Arsenal players all ‘shook our heads’ when William Gallas was made club captain, according to Jens Lehmann.
Gallas was appointed Arsenal captain at the start of the 2007/08 season, and fulfilled the role until November 2008.
The Frenchman’s time as skipper was ill-fated, the lasting memory being him throwing a strop after a 2-2 draw with Birmingham in February 2008.
In his upcoming autobiography, serialised exclusively by the Daily Telegraph, Lehmann discusses how the Arsenal players reacted.
‘Having William Gallas head the team in the 2007/08 season was problematic,’ he writes. ‘We had learned of his appointment in the papers and we all shook our heads. The previous season he had repeatedly turned up very late for training or had left the training ground without permission.
‘With the promotion, Wenger apparently wanted to appeal to Gallas’s sense of responsibility, trying to turn him from Saul to Paul. Initially, this went successfully, until Gallas once briefly lost his nerve.
‘We were due to play Birmingham away in February, and Arsène took me out of goal again. Downstairs in the conference room, the boss informed me about my renewed banishment. “Jens, I know you’ve been playing well and are looking fresh and sharp on the pitch again. But I need to give Manuel Almunia a chance; it’s what you, too, would expect me to do after an injury.”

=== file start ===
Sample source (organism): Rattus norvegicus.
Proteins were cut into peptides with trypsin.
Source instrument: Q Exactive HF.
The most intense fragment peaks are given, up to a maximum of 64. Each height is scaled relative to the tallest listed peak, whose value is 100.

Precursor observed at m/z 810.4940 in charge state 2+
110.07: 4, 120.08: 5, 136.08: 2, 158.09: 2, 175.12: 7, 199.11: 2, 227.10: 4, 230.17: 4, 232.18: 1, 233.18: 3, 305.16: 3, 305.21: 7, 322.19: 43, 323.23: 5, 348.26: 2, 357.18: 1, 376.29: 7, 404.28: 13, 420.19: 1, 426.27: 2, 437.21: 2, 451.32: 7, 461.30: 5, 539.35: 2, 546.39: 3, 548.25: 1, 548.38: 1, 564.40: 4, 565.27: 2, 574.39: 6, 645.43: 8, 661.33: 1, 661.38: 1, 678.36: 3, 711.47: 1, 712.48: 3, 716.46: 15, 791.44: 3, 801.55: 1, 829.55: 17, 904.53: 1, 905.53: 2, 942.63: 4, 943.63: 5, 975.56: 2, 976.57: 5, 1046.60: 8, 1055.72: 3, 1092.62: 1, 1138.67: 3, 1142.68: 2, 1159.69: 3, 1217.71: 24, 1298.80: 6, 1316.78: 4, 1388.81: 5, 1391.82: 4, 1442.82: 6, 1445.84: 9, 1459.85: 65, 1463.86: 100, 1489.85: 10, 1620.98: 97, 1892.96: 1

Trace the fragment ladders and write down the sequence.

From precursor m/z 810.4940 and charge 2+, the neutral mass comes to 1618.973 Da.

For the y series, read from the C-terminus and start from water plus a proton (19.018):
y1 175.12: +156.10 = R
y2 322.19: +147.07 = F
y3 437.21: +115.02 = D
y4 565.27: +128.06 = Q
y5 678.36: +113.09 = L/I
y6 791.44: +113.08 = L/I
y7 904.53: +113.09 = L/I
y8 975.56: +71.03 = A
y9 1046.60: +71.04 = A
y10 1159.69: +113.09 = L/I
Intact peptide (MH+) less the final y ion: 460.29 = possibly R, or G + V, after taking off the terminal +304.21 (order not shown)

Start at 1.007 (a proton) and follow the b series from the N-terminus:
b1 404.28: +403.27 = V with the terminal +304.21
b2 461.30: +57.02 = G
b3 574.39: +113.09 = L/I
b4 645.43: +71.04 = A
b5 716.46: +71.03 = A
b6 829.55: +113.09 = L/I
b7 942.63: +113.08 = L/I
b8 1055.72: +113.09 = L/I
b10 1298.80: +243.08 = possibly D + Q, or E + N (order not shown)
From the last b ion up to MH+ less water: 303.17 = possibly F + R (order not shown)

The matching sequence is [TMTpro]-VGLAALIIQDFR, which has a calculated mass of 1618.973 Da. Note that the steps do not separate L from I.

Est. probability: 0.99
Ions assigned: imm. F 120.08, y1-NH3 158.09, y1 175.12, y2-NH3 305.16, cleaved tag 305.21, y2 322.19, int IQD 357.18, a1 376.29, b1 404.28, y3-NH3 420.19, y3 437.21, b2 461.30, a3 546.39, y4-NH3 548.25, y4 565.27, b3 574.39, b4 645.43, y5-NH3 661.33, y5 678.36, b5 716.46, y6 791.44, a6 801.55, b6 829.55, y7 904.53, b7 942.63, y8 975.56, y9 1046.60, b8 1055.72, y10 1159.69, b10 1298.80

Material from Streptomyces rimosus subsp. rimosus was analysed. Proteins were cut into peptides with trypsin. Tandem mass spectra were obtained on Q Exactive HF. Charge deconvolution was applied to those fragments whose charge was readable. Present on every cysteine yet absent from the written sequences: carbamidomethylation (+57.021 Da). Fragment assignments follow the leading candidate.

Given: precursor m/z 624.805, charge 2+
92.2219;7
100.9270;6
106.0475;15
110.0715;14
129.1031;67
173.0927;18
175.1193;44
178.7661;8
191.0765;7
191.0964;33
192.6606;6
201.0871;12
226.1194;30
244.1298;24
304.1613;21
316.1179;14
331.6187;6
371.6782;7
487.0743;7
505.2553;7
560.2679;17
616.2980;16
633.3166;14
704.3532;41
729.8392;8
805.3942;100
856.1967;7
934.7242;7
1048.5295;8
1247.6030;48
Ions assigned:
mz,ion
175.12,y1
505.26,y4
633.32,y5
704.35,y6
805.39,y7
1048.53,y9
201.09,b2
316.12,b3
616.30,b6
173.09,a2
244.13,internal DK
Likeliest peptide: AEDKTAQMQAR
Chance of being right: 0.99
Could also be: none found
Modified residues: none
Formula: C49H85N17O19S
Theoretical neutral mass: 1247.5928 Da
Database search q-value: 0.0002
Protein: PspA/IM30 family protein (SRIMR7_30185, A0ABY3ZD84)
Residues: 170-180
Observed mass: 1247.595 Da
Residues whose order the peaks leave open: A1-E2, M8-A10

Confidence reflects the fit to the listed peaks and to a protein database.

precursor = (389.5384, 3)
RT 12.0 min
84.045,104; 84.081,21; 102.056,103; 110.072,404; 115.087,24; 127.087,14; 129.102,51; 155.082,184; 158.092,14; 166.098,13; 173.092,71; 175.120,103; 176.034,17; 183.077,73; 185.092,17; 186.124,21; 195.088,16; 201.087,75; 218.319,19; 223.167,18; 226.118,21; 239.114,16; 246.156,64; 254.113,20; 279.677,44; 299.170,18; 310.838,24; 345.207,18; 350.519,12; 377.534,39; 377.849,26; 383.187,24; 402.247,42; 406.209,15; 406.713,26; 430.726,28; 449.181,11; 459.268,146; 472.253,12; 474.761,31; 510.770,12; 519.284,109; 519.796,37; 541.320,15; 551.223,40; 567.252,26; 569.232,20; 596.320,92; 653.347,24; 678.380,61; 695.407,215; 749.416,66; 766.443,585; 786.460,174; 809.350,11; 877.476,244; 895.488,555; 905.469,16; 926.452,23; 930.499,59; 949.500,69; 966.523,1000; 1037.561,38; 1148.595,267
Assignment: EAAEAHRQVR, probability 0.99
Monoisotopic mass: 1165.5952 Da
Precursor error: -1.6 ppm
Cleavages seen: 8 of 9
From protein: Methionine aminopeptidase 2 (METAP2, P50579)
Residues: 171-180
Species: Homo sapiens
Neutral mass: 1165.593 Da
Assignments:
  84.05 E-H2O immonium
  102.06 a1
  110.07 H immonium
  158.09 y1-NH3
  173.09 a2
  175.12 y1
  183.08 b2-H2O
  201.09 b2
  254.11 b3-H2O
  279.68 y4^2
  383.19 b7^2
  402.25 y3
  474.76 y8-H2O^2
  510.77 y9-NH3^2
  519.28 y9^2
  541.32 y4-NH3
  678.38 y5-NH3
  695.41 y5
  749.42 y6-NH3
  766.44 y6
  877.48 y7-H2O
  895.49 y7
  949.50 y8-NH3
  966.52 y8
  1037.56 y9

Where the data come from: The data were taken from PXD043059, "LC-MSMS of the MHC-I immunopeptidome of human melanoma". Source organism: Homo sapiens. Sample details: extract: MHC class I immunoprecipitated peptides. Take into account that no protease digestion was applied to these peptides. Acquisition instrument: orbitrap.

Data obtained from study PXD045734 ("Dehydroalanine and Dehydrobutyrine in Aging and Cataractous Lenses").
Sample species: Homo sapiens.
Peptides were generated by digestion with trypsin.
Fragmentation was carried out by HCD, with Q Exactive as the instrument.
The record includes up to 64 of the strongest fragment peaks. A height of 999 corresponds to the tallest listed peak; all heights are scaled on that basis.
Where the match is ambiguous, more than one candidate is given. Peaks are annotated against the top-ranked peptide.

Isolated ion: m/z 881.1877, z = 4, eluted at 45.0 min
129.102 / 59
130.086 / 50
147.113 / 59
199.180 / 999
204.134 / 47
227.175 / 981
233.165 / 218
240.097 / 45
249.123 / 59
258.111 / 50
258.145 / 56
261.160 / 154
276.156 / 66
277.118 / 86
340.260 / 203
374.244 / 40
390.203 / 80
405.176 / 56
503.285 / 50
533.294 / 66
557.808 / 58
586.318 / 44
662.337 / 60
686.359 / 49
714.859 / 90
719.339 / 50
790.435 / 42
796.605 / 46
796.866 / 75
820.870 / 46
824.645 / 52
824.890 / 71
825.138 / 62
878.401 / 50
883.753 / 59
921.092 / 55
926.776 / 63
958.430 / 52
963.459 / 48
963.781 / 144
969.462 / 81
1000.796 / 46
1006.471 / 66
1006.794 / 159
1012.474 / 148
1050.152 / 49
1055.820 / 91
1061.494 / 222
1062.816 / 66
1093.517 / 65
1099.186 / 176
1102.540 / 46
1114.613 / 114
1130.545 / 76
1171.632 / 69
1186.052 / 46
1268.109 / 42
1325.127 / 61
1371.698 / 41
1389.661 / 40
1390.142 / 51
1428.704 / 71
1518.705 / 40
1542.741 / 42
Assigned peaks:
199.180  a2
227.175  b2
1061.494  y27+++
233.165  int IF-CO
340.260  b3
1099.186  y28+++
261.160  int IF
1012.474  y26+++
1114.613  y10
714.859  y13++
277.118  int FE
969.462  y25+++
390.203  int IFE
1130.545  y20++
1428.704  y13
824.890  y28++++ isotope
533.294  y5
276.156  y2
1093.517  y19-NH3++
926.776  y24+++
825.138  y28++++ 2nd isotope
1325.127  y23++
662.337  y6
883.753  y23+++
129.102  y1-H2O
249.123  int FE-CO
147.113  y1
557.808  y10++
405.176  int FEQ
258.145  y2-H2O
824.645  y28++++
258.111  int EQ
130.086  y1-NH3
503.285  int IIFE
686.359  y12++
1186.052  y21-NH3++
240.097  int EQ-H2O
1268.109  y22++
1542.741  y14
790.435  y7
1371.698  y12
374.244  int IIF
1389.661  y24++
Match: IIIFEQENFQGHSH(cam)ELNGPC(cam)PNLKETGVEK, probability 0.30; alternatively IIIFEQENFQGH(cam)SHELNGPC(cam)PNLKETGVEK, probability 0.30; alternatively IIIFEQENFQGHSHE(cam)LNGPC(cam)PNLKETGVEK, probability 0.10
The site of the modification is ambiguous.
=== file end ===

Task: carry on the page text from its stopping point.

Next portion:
‘He was making a mistake, I retorted, as now, during the final sprint for the title, he would need experience on the team, and Manuel was playing his first proper season at this level. He had been playing very well, but when a player starts playing at top level this late, he struggles to lead others in big games. The player focuses on himself and his performance, but is unable to support the others in a difficult situation.
‘Wenger ended the dispute with the words, “If he plays poorly, you’re back in,” followed by a chat about private things and my future. This was how we interacted: we would argue, but only on a professional level. As soon as the conversation swerved towards things aside from football, it became harmonious and relaxed.
‘The game the next day was fateful: after only three minutes, Birmingham centre-back Martin Taylor shattered Eduardo da Silva’s ankle with a tackle. We were all shocked, but were leading 2–1 shortly before the end, when Gaël Clichy was late for a ball while in his own area. His opponent fiddled the ball around him and then went down – time for a penalty and time for captain Gallas to spring into action.
‘Instead of standing at the edge of the area and clearing a possibly parried penalty like any other defender in the world, he abandoned the team, ran towards the halfway line and, in his anger, kicked an advertising hoarding.
‘After the match, which eventually ended 2-2 thanks to the converted penalty, he refused to leave the pitch but sat down in the centre circle like a sulky child, until the manager himself came to collect him.
‘In the dressing room, Gallas came to blows with Gilberto, who accused him of seeking attention in a daft manner – the row dragged on for the remainder of the season. Finally, it contributed to us finishing only third, four points behind Manchester United, despite having been six points ahead in March.’